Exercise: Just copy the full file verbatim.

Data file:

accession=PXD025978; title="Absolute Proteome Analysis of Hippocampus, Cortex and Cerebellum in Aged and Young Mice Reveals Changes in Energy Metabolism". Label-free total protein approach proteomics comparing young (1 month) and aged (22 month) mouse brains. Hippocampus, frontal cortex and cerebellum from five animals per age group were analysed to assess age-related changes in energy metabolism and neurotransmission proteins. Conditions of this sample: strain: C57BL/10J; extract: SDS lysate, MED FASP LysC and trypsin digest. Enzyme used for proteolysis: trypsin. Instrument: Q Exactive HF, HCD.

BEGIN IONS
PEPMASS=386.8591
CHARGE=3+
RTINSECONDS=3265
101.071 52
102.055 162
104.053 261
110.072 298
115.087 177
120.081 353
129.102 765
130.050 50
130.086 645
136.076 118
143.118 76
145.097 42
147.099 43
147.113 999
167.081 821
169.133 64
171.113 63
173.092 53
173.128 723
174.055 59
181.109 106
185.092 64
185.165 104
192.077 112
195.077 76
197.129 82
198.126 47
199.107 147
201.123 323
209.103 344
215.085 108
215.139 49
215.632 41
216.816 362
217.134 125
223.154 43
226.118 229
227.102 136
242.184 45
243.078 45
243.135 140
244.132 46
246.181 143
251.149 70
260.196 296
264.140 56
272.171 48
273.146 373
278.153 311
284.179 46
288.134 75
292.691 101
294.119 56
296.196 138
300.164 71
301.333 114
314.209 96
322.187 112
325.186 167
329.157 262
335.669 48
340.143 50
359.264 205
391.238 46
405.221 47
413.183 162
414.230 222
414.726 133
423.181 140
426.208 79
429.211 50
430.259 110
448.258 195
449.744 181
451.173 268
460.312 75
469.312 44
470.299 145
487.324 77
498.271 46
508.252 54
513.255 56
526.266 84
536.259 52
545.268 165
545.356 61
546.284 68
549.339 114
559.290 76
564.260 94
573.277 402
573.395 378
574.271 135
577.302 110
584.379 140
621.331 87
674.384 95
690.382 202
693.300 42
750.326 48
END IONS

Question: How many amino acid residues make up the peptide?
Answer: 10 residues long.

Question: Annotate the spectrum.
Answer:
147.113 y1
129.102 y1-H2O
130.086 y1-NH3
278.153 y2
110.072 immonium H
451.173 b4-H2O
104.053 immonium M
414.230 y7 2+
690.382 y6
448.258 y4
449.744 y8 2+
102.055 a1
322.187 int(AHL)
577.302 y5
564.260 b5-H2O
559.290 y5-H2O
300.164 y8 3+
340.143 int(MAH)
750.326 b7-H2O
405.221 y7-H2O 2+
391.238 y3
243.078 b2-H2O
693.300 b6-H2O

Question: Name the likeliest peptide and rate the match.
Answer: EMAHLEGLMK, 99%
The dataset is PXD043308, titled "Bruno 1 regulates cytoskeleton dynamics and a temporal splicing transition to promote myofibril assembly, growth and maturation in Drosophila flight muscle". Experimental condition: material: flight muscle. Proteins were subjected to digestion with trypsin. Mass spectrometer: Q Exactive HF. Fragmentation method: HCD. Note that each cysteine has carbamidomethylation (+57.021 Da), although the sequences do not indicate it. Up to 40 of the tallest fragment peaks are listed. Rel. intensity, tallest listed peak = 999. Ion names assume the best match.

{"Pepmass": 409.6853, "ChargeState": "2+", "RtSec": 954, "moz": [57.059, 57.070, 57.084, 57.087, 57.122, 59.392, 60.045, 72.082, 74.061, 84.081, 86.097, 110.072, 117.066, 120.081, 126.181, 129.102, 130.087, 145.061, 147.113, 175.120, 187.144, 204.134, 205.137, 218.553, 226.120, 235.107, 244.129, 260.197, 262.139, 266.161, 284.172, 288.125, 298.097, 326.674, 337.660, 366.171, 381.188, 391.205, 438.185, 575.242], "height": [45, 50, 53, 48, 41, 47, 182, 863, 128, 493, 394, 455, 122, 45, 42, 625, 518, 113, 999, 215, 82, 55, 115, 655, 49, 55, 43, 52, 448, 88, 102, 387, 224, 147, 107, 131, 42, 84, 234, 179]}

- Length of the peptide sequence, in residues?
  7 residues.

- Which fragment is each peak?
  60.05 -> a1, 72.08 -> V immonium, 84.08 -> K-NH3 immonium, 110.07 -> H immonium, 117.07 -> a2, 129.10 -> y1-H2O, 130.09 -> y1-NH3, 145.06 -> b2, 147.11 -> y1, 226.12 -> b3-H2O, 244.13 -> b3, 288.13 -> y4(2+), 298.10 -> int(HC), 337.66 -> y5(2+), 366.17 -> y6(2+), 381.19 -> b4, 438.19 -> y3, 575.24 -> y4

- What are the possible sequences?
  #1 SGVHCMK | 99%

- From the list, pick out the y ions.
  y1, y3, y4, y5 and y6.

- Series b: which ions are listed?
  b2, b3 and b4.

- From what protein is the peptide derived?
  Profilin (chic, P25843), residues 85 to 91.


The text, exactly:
accession=PXD025978; title="Absolute Proteome Analysis of Hippocampus, Cortex and Cerebellum in Aged and Young Mice Reveals Changes in Energy Metabolism". Label-free total protein approach proteomics comparing young (1 month) and aged (22 month) mouse brains. Hippocampus, frontal cortex and cerebellum from five animals per age group were analysed to assess age-related changes in energy metabolism and neurotransmission proteins. Conditions of this sample: strain: C57BL/10J; extract: SDS lysate, MED FASP LysC and trypsin digest. Enzyme used for proteolysis: trypsin. Instrument: Q Exactive HF, HCD.

BEGIN IONS
PEPMASS=386.8591
CHARGE=3+
RTINSECONDS=3265
101.071 52
102.055 162
104.053 261
110.072 298
115.087 177
120.081 353
129.102 765
130.050 50
130.086 645
136.076 118
143.118 76
145.097 42
147.099 43
147.113 999
167.081 821
169.133 64
171.113 63
173.092 53
173.128 723
174.055 59
181.109 106
185.092 64
185.165 104
192.077 112
195.077 76
197.129 82
198.126 47
199.107 147
201.123 323
209.103 344
215.085 108
215.139 49
215.632 41
216.816 362
217.134 125
223.154 43
226.118 229
227.102 136
242.184 45
243.078 45
243.135 140
244.132 46
246.181 143
251.149 70
260.196 296
264.140 56
272.171 48
273.146 373
278.153 311
284.179 46
288.134 75
292.691 101
294.119 56
296.196 138
300.164 71
301.333 114
314.209 96
322.187 112
325.186 167
329.157 262
335.669 48
340.143 50
359.264 205
391.238 46
405.221 47
413.183 162
414.230 222
414.726 133
423.181 140
426.208 79
429.211 50
430.259 110
448.258 195
449.744 181
451.173 268
460.312 75
469.312 44
470.299 145
487.324 77
498.271 46
508.252 54
513.255 56
526.266 84
536.259 52
545.268 165
545.356 61
546.284 68
549.339 114
559.290 76
564.260 94
573.277 402
573.395 378
574.271 135
577.302 110
584.379 140
621.331 87
674.384 95
690.382 202
693.300 42
750.326 48
END IONS

Question: How many amino acid residues make up the peptide?
Answer: 10 residues long.

Question: Annotate the spectrum.
Answer:
147.113 y1
129.102 y1-H2O
130.086 y1-NH3
278.153 y2
110.072 immonium H
451.173 b4-H2O
104.053 immonium M
414.230 y7 2+
690.382 y6
448.258 y4
449.744 y8 2+
102.055 a1
322.187 int(AHL)
577.302 y5
564.260 b5-H2O
559.290 y5-H2O
300.164 y8 3+
340.143 int(MAH)
750.326 b7-H2O
405.221 y7-H2O 2+
391.238 y3
243.078 b2-H2O
693.300 b6-H2O

Question: Name the likeliest peptide and rate the match.
Answer: EMAHLEGLMK, 99%
The dataset is PXD043308, titled "Bruno 1 regulates cytoskeleton dynamics and a temporal splicing transition to promote myofibril assembly, growth and maturation in Drosophila flight muscle". Experimental condition: material: flight muscle. Proteins were subjected to digestion with trypsin. Mass spectrometer: Q Exactive HF. Fragmentation method: HCD. Note that each cysteine has carbamidomethylation (+57.021 Da), although the sequences do not indicate it. Up to 40 of the tallest fragment peaks are listed. Rel. intensity, tallest listed peak = 999. Ion names assume the best match.

{"Pepmass": 409.6853, "ChargeState": "2+", "RtSec": 954, "moz": [57.059, 57.070, 57.084, 57.087, 57.122, 59.392, 60.045, 72.082, 74.061, 84.081, 86.097, 110.072, 117.066, 120.081, 126.181, 129.102, 130.087, 145.061, 147.113, 175.120, 187.144, 204.134, 205.137, 218.553, 226.120, 235.107, 244.129, 260.197, 262.139, 266.161, 284.172, 288.125, 298.097, 326.674, 337.660, 366.171, 381.188, 391.205, 438.185, 575.242], "height": [45, 50, 53, 48, 41, 47, 182, 863, 128, 493, 394, 455, 122, 45, 42, 625, 518, 113, 999, 215, 82, 55, 115, 655, 49, 55, 43, 52, 448, 88, 102, 387, 224, 147, 107, 131, 42, 84, 234, 179]}

- Length of the peptide sequence, in residues?
  7 residues.

- Which fragment is each peak?
  60.05 -> a1, 72.08 -> V immonium, 84.08 -> K-NH3 immonium, 110.07 -> H immonium, 117.07 -> a2, 129.10 -> y1-H2O, 130.09 -> y1-NH3, 145.06 -> b2, 147.11 -> y1, 226.12 -> b3-H2O, 244.13 -> b3, 288.13 -> y4(2+), 298.10 -> int(HC), 337.66 -> y5(2+), 366.17 -> y6(2+), 381.19 -> b4, 438.19 -> y3, 575.24 -> y4

- What are the possible sequences?
  #1 SGVHCMK | 99%

- From the list, pick out the y ions.
  y1, y3, y4, y5 and y6.

- Series b: which ions are listed?
  b2, b3 and b4.

- From what protein is the peptide derived?
  Profilin (chic, P25843), residues 85 to 91.